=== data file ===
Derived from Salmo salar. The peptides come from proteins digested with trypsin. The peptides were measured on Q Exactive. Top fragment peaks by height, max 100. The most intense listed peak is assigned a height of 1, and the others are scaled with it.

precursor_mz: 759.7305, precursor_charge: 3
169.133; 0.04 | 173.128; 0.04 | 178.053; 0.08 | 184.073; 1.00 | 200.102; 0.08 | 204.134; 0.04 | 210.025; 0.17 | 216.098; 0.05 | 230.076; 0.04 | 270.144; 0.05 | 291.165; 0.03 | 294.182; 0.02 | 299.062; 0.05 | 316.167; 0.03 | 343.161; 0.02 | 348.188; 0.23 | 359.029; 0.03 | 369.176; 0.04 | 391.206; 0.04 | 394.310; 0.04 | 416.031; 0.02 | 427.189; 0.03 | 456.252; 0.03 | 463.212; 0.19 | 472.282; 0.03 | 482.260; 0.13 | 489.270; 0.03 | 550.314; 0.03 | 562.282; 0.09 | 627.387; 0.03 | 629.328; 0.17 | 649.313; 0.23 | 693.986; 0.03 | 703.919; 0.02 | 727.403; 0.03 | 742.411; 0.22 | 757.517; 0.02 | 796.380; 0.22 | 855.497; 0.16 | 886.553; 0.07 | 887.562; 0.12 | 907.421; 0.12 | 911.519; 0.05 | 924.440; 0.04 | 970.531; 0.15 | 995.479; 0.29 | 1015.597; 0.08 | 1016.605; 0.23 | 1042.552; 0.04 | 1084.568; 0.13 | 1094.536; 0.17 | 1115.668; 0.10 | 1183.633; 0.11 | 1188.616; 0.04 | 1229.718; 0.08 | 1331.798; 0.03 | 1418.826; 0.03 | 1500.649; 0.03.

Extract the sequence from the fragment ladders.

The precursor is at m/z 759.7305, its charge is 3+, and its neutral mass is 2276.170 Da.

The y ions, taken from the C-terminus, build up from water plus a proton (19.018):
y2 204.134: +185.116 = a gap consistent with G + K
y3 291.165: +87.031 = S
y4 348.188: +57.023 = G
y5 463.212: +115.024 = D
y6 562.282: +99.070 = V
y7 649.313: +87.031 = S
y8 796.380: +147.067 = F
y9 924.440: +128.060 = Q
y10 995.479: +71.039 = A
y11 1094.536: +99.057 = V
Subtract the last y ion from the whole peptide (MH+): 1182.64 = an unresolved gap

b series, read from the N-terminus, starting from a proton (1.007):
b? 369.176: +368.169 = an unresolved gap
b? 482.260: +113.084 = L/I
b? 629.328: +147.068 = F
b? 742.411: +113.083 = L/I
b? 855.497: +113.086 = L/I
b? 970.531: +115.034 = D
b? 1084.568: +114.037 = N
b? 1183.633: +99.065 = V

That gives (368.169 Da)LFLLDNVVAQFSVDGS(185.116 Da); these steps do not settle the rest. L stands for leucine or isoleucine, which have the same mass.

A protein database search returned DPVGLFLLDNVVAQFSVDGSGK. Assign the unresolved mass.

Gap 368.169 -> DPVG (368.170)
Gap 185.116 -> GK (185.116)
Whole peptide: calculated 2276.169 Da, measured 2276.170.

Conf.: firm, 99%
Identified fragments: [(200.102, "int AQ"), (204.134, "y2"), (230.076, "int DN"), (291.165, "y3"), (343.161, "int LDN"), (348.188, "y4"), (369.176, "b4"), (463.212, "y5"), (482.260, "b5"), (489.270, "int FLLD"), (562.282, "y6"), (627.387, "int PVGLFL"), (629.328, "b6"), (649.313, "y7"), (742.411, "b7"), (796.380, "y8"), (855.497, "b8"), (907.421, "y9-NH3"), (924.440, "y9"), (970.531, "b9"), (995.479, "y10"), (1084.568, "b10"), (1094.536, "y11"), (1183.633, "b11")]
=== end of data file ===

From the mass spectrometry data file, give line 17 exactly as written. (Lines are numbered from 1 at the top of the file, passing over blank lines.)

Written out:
Subtract the last y ion from the whole peptide (MH+): 1182.64 = an unresolved gap